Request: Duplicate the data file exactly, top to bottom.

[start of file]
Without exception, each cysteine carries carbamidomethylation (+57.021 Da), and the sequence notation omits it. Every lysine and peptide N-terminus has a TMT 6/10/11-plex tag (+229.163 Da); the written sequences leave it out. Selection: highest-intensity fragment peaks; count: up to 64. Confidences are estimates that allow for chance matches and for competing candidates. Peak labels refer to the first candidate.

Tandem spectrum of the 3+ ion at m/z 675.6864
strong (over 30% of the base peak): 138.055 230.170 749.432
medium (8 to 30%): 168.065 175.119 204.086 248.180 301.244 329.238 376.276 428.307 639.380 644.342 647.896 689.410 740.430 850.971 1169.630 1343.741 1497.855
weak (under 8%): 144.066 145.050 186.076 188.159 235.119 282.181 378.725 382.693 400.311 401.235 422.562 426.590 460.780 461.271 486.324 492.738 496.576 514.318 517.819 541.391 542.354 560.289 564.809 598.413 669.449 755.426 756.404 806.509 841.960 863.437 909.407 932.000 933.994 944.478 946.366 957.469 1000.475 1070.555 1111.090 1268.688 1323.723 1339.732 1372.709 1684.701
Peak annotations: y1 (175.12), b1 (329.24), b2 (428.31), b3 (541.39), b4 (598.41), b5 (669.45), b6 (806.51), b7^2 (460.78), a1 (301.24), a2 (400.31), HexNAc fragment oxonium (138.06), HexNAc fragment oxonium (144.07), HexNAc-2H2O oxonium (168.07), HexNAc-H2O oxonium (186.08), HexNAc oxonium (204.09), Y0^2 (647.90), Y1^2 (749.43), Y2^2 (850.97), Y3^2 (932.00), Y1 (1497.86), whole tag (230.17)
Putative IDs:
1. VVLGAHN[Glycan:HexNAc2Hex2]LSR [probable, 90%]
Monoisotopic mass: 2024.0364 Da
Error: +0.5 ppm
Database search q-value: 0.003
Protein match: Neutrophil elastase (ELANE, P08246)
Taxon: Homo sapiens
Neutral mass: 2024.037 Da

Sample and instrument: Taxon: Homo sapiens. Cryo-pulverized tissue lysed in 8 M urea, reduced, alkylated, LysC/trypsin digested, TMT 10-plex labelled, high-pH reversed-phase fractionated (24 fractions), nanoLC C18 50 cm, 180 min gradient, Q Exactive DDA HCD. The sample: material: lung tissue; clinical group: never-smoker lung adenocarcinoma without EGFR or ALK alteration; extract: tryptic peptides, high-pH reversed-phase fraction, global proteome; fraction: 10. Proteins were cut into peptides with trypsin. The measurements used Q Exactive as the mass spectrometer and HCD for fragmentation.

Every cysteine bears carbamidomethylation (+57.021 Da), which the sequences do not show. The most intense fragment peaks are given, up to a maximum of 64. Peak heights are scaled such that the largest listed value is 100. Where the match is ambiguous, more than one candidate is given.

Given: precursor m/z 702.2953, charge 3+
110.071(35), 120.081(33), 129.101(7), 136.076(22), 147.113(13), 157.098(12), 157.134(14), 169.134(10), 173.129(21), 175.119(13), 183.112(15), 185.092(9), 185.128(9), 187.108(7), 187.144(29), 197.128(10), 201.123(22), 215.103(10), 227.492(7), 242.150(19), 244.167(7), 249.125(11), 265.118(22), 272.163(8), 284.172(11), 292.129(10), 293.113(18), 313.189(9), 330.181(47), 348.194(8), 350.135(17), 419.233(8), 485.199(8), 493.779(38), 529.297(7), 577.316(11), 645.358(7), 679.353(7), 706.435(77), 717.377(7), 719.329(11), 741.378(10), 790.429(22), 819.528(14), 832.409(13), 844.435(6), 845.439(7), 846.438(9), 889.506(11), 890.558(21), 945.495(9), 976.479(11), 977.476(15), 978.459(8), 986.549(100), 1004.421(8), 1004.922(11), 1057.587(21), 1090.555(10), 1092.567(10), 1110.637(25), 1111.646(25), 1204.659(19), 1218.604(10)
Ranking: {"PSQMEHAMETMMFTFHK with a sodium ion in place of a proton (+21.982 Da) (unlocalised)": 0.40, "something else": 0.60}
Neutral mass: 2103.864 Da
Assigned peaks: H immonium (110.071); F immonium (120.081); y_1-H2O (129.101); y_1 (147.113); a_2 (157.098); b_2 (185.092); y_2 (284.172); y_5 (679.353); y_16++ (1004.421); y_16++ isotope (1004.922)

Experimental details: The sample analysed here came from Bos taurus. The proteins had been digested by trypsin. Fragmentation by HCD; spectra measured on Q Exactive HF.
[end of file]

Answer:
Without exception, each cysteine carries carbamidomethylation (+57.021 Da), and the sequence notation omits it. Every lysine and peptide N-terminus has a TMT 6/10/11-plex tag (+229.163 Da); the written sequences leave it out. Selection: highest-intensity fragment peaks; count: up to 64. Confidences are estimates that allow for chance matches and for competing candidates. Peak labels refer to the first candidate.

Tandem spectrum of the 3+ ion at m/z 675.6864
strong (over 30% of the base peak): 138.055 230.170 749.432
medium (8 to 30%): 168.065 175.119 204.086 248.180 301.244 329.238 376.276 428.307 639.380 644.342 647.896 689.410 740.430 850.971 1169.630 1343.741 1497.855
weak (under 8%): 144.066 145.050 186.076 188.159 235.119 282.181 378.725 382.693 400.311 401.235 422.562 426.590 460.780 461.271 486.324 492.738 496.576 514.318 517.819 541.391 542.354 560.289 564.809 598.413 669.449 755.426 756.404 806.509 841.960 863.437 909.407 932.000 933.994 944.478 946.366 957.469 1000.475 1070.555 1111.090 1268.688 1323.723 1339.732 1372.709 1684.701
Peak annotations: y1 (175.12), b1 (329.24), b2 (428.31), b3 (541.39), b4 (598.41), b5 (669.45), b6 (806.51), b7^2 (460.78), a1 (301.24), a2 (400.31), HexNAc fragment oxonium (138.06), HexNAc fragment oxonium (144.07), HexNAc-2H2O oxonium (168.07), HexNAc-H2O oxonium (186.08), HexNAc oxonium (204.09), Y0^2 (647.90), Y1^2 (749.43), Y2^2 (850.97), Y3^2 (932.00), Y1 (1497.86), whole tag (230.17)
Putative IDs:
1. VVLGAHN[Glycan:HexNAc2Hex2]LSR [probable, 90%]
Monoisotopic mass: 2024.0364 Da
Error: +0.5 ppm
Database search q-value: 0.003
Protein match: Neutrophil elastase (ELANE, P08246)
Taxon: Homo sapiens
Neutral mass: 2024.037 Da

Sample and instrument: Taxon: Homo sapiens. Cryo-pulverized tissue lysed in 8 M urea, reduced, alkylated, LysC/trypsin digested, TMT 10-plex labelled, high-pH reversed-phase fractionated (24 fractions), nanoLC C18 50 cm, 180 min gradient, Q Exactive DDA HCD. The sample: material: lung tissue; clinical group: never-smoker lung adenocarcinoma without EGFR or ALK alteration; extract: tryptic peptides, high-pH reversed-phase fraction, global proteome; fraction: 10. Proteins were cut into peptides with trypsin. The measurements used Q Exactive as the mass spectrometer and HCD for fragmentation.

Every cysteine bears carbamidomethylation (+57.021 Da), which the sequences do not show. The most intense fragment peaks are given, up to a maximum of 64. Peak heights are scaled such that the largest listed value is 100. Where the match is ambiguous, more than one candidate is given.

Given: precursor m/z 702.2953, charge 3+
110.071(35), 120.081(33), 129.101(7), 136.076(22), 147.113(13), 157.098(12), 157.134(14), 169.134(10), 173.129(21), 175.119(13), 183.112(15), 185.092(9), 185.128(9), 187.108(7), 187.144(29), 197.128(10), 201.123(22), 215.103(10), 227.492(7), 242.150(19), 244.167(7), 249.125(11), 265.118(22), 272.163(8), 284.172(11), 292.129(10), 293.113(18), 313.189(9), 330.181(47), 348.194(8), 350.135(17), 419.233(8), 485.199(8), 493.779(38), 529.297(7), 577.316(11), 645.358(7), 679.353(7), 706.435(77), 717.377(7), 719.329(11), 741.378(10), 790.429(22), 819.528(14), 832.409(13), 844.435(6), 845.439(7), 846.438(9), 889.506(11), 890.558(21), 945.495(9), 976.479(11), 977.476(15), 978.459(8), 986.549(100), 1004.421(8), 1004.922(11), 1057.587(21), 1090.555(10), 1092.567(10), 1110.637(25), 1111.646(25), 1204.659(19), 1218.604(10)
Ranking: {"PSQMEHAMETMMFTFHK with a sodium ion in place of a proton (+21.982 Da) (unlocalised)": 0.40, "something else": 0.60}
Neutral mass: 2103.864 Da
Assigned peaks: H immonium (110.071); F immonium (120.081); y_1-H2O (129.101); y_1 (147.113); a_2 (157.098); b_2 (185.092); y_2 (284.172); y_5 (679.353); y_16++ (1004.421); y_16++ isotope (1004.922)

Experimental details: The sample analysed here came from Bos taurus. The proteins had been digested by trypsin. Fragmentation by HCD; spectra measured on Q Exactive HF.